Stephen Duckett, Director, Health Program at Grattan Institute

Treasurer Joe Hockey suggested readers would fall off their chairs when they saw what was in his Intergenerational Report. Falls are a health risk and luckily the Intergenerational Report doesn’t reveal as dire a future as we might have been led to expect.

The report is an overtly political document – highlighting the wondrous benefits which would accrue if the government’s 2014 Budget had passed and the horrendous situation we’ll be in if it isn’t. The picture painted is pure fantasy, likened by my colleague John Daley to a Harry Potter story.

Unlike previous intergenerational reports where the political agenda was less overt and took at least five minutes to discern, the politics of today’s report are designed to hit you between the eyes, make you fall off your chair, and get you to descend into a quivering wreck as a result of the trend lines, especially the bad trend line labelled “Previous Policy” which is the tumbril that the previous government had consigned us to. Salvation, though, is available in the form of “Proposed Policy” which is the good trend we’d achieve if all the Budget 2014 measures are passed. The middle road is labelled “Currently legislated” and represents those policies which have passed the recalcitrant Senate.

The reader is expected to draw the inference that the Hockey budget is or was the only thing that would save us from perdition. However, with a moment’s reflection we would realise that budgets are about priorities – one could design a budget that achieves the same net deficit position as that delivered in Mr Hockey’s but with a different mix of savings and spending proposals. The Proposed Policy trend line could thus be achieved with a different budget which might have a chance of passing the Senate.

The overall picture painted by the Intergenerational Report isn’t all bad. Despite the politics, it highlights sensible issues – we can’t keep running deficit budgets forever, we need to increase workforce participation rates (for women and older people who can) and we need to increase productivity (which we are doing but we need to go a bit faster). For a report which is designed to create (and frame) a discussion, it is a pity the report wasn’t used as an opportunity to canvass a range of policies about addressing these 40-year issues, rather than focusing on issues of the last 40 weeks.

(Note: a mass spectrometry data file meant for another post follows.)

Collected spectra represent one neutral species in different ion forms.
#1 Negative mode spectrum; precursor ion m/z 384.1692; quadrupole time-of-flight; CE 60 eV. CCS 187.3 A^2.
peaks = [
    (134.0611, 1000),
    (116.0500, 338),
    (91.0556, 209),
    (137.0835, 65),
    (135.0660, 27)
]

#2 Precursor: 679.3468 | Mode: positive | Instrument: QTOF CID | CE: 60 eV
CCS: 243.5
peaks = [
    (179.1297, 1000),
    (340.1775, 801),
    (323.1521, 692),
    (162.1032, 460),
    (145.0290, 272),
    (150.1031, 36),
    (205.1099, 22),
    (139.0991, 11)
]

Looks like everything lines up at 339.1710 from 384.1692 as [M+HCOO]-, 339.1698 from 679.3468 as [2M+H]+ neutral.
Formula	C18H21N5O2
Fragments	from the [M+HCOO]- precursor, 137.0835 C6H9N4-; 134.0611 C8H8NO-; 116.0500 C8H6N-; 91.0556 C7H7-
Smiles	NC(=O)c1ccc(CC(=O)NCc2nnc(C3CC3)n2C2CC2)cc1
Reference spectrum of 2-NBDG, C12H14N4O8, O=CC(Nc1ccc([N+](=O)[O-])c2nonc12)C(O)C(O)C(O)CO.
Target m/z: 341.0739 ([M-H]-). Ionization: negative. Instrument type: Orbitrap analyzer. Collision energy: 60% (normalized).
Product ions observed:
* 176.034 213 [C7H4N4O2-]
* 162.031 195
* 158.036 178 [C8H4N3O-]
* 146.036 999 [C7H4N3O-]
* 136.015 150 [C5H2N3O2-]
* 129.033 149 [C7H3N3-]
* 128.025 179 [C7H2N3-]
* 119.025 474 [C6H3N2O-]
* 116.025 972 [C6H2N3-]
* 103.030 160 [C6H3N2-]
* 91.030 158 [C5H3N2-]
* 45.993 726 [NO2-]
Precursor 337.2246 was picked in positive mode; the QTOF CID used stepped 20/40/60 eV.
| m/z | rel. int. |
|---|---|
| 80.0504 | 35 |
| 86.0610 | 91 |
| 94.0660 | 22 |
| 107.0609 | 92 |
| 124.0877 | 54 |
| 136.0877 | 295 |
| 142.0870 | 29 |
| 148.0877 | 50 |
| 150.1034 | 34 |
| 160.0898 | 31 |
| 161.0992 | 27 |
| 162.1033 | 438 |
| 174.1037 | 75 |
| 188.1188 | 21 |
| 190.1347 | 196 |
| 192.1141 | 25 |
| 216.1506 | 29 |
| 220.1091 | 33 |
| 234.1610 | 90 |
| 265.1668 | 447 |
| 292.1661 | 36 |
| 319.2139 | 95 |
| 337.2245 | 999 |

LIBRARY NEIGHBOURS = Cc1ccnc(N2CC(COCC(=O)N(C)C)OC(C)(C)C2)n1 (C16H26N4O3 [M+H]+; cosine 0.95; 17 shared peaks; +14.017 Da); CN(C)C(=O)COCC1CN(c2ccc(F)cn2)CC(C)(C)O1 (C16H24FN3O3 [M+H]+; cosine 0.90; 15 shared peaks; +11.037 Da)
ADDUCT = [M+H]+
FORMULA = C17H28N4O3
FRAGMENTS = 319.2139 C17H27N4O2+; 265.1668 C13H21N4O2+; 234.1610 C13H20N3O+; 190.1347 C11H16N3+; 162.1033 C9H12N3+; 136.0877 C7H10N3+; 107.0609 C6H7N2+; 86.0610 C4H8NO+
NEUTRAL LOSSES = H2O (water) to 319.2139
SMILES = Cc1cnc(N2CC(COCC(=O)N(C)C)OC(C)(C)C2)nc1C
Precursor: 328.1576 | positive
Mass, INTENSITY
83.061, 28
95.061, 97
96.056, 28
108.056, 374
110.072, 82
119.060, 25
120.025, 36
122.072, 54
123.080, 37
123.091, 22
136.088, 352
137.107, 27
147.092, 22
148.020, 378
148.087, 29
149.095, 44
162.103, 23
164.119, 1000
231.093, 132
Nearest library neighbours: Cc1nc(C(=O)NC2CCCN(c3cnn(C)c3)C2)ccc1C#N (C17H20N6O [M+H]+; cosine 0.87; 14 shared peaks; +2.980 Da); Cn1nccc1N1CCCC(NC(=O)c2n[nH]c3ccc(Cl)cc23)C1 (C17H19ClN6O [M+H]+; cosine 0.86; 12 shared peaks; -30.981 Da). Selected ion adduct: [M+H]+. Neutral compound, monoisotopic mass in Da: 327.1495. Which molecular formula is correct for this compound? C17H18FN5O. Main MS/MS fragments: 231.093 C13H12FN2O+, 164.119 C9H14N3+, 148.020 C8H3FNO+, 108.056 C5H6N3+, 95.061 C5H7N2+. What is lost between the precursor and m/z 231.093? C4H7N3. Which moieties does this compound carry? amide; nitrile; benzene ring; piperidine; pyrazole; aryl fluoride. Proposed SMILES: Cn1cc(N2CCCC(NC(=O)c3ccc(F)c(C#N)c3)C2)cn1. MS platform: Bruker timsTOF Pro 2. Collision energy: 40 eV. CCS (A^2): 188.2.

Hal Kendig, Professor of Ageing and Public Policy, Australian national University

The 2015 Intergenerational Report (IGR) is a strong political statement that more than ever places population ageing and older people centre stage in public and political debate. It provides Treasury’s technical projections (albeit based on questionable assumptions) wrapped in the Treasurer’s political interpretation (aimed at Senate budget debate). One has to unpick the political message for today from the projections to mid Century. The fundamental IGR message is that actions beginning today could be turning points towards a better long-term future.

To put matters into perspective, Australia is experiencing relatively slower population ageing in an overall encouraging economic outlook compared to Europe, which is already managing with levels of population ageing that we will not reach for decades. Notwithstanding recent speculation about living to 150, it is encouraging to see the government beginning to celebrate the social achievements of more years of healthy living well into our 80s and beyond. Where to now?